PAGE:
Black box saves young drivers' lives and wallets
A dashboard device can help motorists under 25 improve their safety and cut their premiums. Alister Foye reports
Saturday 27 April 2013
Young drivers getting behind the wheel of a car does not just make their parents sweat, it gets insurers hot under the collar, too.
The almost three million drivers under 25 on UK roads are paying an average of nearly £2,000 in insurance each year, according to the Association Of British Insurers (ABI). This is a far higher price than they may ever have to cough up in the rest of their driving lives. But do all young motorists deserve to be tarred by the boy-racer brush?
Some in the insurance industry believe the one-policy-fits-all approach is unfair on the majority and does little to encourage safer driving.
This month is the second anniversary of The Co-operative's Young Driver insurance scheme which uses data from a car's "black box" to offer the incentive of lower premium costs to moderate driving behaviour. "This product treats the drivers as individuals and lets them prove they are safe behind the wheel and rewards them for it," says Amy Kilmartin, the project manager of the scheme.
The Co-operative was the first mainstream insurer to launch a black-box product and created the scheme as it wanted to help young drivers with their insurance costs, as well as address the high accident rates among the age group.
Data from the box is sent to the insurer and the driver through an "online dashboard" and a scoring system is applied to the driving style. "We assess driving performance based on four criteria," says Ms Kilmartin. "Speed, braking and acceleration, cornering and the time of day the driving is taking place."
Driving performance is assessed every quarter and young drivers receive an immediate reduction on their monthly premium – or cash back if they have paid in full – if they are judged to have been safe behind the wheel.
Zoë Freeborn, 19, from Reading, has been using the Co-op's scheme since its launch two years ago. Despite initially finding the black box "like a spy in the car", she quickly got used to it and found the arrangement appealed to her competitive side.
"People think that young people are competitive behind the wheel, and I am," she admits. "But, I compete with myself to be safer. When I see the data on my driving I want to perform better each time."
She is about to renew her insurance for the second time. Her premium has fallen from almost £900 two years ago, to a renewal price of £400.
"Having the box means you don't think twice about being a safe driver; you quickly get into the rhythm," she says.
In return for having a box fitted, the policy comes with an initial saving of 25 per cent, compared to traditional insurance, with an average premium of £1,345. Drivers can then earn a further 20 per cent discount through the year if they score well in each quarter, with an average renewal price of around £800.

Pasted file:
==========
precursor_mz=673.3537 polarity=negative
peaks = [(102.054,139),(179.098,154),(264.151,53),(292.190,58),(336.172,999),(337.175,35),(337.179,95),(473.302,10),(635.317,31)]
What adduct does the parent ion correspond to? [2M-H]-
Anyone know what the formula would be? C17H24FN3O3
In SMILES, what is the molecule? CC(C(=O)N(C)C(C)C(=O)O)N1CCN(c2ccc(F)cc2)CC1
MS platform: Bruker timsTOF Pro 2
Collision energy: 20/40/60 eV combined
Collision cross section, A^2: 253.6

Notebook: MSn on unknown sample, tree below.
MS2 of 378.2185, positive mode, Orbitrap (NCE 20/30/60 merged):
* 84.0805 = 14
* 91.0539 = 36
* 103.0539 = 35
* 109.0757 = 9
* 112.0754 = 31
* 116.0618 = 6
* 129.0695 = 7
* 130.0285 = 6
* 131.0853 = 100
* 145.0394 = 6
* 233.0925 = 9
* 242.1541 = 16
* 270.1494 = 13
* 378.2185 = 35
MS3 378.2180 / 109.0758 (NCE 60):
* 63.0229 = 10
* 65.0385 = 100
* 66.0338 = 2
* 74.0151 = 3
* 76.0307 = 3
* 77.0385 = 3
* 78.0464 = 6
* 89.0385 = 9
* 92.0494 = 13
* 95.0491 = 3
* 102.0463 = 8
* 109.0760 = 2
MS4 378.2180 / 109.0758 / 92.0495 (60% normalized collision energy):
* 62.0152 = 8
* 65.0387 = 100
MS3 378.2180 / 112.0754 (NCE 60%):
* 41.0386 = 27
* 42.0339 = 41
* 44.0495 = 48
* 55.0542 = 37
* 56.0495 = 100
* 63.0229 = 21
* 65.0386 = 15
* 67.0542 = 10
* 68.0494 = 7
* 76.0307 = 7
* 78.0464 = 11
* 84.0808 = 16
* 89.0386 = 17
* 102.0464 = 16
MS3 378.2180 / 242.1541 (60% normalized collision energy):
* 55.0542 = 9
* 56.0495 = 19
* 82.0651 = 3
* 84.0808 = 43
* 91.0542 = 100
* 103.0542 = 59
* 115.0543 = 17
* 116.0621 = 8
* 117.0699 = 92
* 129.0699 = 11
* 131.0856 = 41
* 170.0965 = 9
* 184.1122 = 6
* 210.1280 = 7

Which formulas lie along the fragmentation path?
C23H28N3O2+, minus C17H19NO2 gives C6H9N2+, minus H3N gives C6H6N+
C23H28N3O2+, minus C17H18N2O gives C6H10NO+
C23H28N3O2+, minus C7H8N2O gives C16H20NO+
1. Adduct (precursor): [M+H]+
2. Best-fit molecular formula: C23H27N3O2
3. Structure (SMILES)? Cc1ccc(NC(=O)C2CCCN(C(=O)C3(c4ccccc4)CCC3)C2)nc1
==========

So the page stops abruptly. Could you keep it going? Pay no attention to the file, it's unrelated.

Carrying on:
Since its launch, more than 30,000 young drivers have signed up to the scheme and the Co-op claims it has given around £188 to the average driver in cash-back over that period. Its data also shows accident rates are a fifth lower compared with young customers on its standard insurance, with incidents being less serious and the cost of claims halved.
Research from the British Insurance Brokers' Association says sales of black-box motor insurance products increased five-fold between 2010 and 2012 and predicts there could be 500,000 policyholders by next year.
Ingenie has been offering its version for more than a year and estimates it will sign up another 25-30,000 young drivers this year.
The company was founded by Richard Lloyd, who said: "We approached this from a technology-first perspective, developing the box and then becoming an insurer."
The product also offers discounts, as well as reductions of up to 10 per cent over the duration of the policy for good-driving behaviour and favourable renewal rates.
Mr Lloyd says 70 per cent of its drivers have received a good-driving discount.
So is a black box in every young driver's car the answer?
The ABI thinks not. It is campaigning for more radical changes to improve safety, including: a minimum one-year learning period for young drivers; limiting the number of passengers; a curfew on night driving and zero tolerance on alcohol. Changes it believes will reduce insurance costs by up to 20 per cent.
In response, the Government has launched a consultation to overhaul young-driver rules in a bid to improve safety and cut insurance costs.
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